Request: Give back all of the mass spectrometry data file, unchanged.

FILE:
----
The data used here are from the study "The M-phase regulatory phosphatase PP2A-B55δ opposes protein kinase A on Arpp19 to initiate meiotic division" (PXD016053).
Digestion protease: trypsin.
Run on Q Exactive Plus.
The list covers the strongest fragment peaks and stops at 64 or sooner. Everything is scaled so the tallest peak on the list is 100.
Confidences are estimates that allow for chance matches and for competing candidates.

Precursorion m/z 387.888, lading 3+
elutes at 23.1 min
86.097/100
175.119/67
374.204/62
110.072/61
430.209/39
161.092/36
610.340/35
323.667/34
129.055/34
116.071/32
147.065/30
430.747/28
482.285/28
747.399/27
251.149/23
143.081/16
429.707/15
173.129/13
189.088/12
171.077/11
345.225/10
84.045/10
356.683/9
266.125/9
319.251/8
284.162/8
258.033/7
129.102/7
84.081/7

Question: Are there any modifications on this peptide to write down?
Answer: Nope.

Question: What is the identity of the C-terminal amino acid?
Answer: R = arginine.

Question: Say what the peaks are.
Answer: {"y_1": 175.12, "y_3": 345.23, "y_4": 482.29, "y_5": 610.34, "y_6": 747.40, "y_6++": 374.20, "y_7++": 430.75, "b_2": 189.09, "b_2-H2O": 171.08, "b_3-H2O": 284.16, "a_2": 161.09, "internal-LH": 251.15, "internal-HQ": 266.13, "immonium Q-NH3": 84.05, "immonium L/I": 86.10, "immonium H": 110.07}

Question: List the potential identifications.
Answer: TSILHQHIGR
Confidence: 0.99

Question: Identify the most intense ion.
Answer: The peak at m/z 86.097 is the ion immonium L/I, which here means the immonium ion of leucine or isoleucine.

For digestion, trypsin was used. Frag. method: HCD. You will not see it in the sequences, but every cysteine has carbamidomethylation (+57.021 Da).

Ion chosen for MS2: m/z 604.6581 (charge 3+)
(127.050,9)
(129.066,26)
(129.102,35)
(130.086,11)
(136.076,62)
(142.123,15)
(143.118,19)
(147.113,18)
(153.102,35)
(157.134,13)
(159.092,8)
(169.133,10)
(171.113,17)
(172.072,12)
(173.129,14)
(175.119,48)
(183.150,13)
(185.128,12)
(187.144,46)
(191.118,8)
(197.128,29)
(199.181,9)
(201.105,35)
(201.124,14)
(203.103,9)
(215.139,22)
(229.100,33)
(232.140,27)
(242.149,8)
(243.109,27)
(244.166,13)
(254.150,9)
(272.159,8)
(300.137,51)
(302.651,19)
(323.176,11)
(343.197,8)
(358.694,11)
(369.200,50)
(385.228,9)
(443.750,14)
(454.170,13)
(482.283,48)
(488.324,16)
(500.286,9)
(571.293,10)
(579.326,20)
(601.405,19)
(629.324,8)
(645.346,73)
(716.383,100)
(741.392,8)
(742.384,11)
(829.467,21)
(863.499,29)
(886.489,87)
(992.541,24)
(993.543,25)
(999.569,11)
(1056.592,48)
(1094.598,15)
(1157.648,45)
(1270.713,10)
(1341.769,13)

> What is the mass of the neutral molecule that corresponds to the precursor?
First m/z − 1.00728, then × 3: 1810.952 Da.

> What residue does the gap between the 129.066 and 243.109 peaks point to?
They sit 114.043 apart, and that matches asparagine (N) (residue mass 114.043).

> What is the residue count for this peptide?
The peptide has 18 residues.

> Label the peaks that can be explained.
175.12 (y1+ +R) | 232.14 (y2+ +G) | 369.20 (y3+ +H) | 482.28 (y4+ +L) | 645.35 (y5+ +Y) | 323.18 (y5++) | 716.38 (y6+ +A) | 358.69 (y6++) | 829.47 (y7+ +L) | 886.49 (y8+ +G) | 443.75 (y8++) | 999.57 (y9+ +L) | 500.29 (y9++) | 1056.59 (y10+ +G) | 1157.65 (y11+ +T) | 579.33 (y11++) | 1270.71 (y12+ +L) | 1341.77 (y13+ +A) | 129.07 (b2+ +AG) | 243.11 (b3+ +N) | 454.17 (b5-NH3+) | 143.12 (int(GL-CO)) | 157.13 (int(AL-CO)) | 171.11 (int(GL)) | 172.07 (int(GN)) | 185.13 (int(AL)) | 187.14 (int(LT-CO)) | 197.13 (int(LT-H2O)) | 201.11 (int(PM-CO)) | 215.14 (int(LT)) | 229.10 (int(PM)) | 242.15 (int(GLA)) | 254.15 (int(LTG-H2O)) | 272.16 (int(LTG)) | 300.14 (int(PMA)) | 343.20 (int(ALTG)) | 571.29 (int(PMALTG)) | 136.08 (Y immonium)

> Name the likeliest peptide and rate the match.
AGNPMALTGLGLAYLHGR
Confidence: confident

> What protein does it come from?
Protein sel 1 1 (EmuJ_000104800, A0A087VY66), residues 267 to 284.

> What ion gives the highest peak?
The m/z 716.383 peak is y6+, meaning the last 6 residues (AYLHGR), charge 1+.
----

The data used here are from the study "The M-phase regulatory phosphatase PP2A-B55δ opposes protein kinase A on Arpp19 to initiate meiotic division" (PXD016053).
Digestion protease: trypsin.
Run on Q Exactive Plus.
The list covers the strongest fragment peaks and stops at 64 or sooner. Everything is scaled so the tallest peak on the list is 100.
Confidences are estimates that allow for chance matches and for competing candidates.

Precursorion m/z 387.888, lading 3+
elutes at 23.1 min
86.097/100
175.119/67
374.204/62
110.072/61
430.209/39
161.092/36
610.340/35
323.667/34
129.055/34
116.071/32
147.065/30
430.747/28
482.285/28
747.399/27
251.149/23
143.081/16
429.707/15
173.129/13
189.088/12
171.077/11
345.225/10
84.045/10
356.683/9
266.125/9
319.251/8
284.162/8
258.033/7
129.102/7
84.081/7

Question: Are there any modifications on this peptide to write down?
Answer: Nope.

Question: What is the identity of the C-terminal amino acid?
Answer: R = arginine.

Question: Say what the peaks are.
Answer: {"y_1": 175.12, "y_3": 345.23, "y_4": 482.29, "y_5": 610.34, "y_6": 747.40, "y_6++": 374.20, "y_7++": 430.75, "b_2": 189.09, "b_2-H2O": 171.08, "b_3-H2O": 284.16, "a_2": 161.09, "internal-LH": 251.15, "internal-HQ": 266.13, "immonium Q-NH3": 84.05, "immonium L/I": 86.10, "immonium H": 110.07}

Question: List the potential identifications.
Answer: TSILHQHIGR
Confidence: 0.99

Question: Identify the most intense ion.
Answer: The peak at m/z 86.097 is the ion immonium L/I, which here means the immonium ion of leucine or isoleucine.

For digestion, trypsin was used. Frag. method: HCD. You will not see it in the sequences, but every cysteine has carbamidomethylation (+57.021 Da).

Ion chosen for MS2: m/z 604.6581 (charge 3+)
(127.050,9)
(129.066,26)
(129.102,35)
(130.086,11)
(136.076,62)
(142.123,15)
(143.118,19)
(147.113,18)
(153.102,35)
(157.134,13)
(159.092,8)
(169.133,10)
(171.113,17)
(172.072,12)
(173.129,14)
(175.119,48)
(183.150,13)
(185.128,12)
(187.144,46)
(191.118,8)
(197.128,29)
(199.181,9)
(201.105,35)
(201.124,14)
(203.103,9)
(215.139,22)
(229.100,33)
(232.140,27)
(242.149,8)
(243.109,27)
(244.166,13)
(254.150,9)
(272.159,8)
(300.137,51)
(302.651,19)
(323.176,11)
(343.197,8)
(358.694,11)
(369.200,50)
(385.228,9)
(443.750,14)
(454.170,13)
(482.283,48)
(488.324,16)
(500.286,9)
(571.293,10)
(579.326,20)
(601.405,19)
(629.324,8)
(645.346,73)
(716.383,100)
(741.392,8)
(742.384,11)
(829.467,21)
(863.499,29)
(886.489,87)
(992.541,24)
(993.543,25)
(999.569,11)
(1056.592,48)
(1094.598,15)
(1157.648,45)
(1270.713,10)
(1341.769,13)

> What is the mass of the neutral molecule that corresponds to the precursor?
First m/z − 1.00728, then × 3: 1810.952 Da.

> What residue does the gap between the 129.066 and 243.109 peaks point to?
They sit 114.043 apart, and that matches asparagine (N) (residue mass 114.043).

> What is the residue count for this peptide?
The peptide has 18 residues.

> Label the peaks that can be explained.
175.12 (y1+ +R) | 232.14 (y2+ +G) | 369.20 (y3+ +H) | 482.28 (y4+ +L) | 645.35 (y5+ +Y) | 323.18 (y5++) | 716.38 (y6+ +A) | 358.69 (y6++) | 829.47 (y7+ +L) | 886.49 (y8+ +G) | 443.75 (y8++) | 999.57 (y9+ +L) | 500.29 (y9++) | 1056.59 (y10+ +G) | 1157.65 (y11+ +T) | 579.33 (y11++) | 1270.71 (y12+ +L) | 1341.77 (y13+ +A) | 129.07 (b2+ +AG) | 243.11 (b3+ +N) | 454.17 (b5-NH3+) | 143.12 (int(GL-CO)) | 157.13 (int(AL-CO)) | 171.11 (int(GL)) | 172.07 (int(GN)) | 185.13 (int(AL)) | 187.14 (int(LT-CO)) | 197.13 (int(LT-H2O)) | 201.11 (int(PM-CO)) | 215.14 (int(LT)) | 229.10 (int(PM)) | 242.15 (int(GLA)) | 254.15 (int(LTG-H2O)) | 272.16 (int(LTG)) | 300.14 (int(PMA)) | 343.20 (int(ALTG)) | 571.29 (int(PMALTG)) | 136.08 (Y immonium)

> Name the likeliest peptide and rate the match.
AGNPMALTGLGLAYLHGR
Confidence: confident

> What protein does it come from?
Protein sel 1 1 (EmuJ_000104800, A0A087VY66), residues 267 to 284.

> What ion gives the highest peak?
The m/z 716.383 peak is y6+, meaning the last 6 residues (AYLHGR), charge 1+.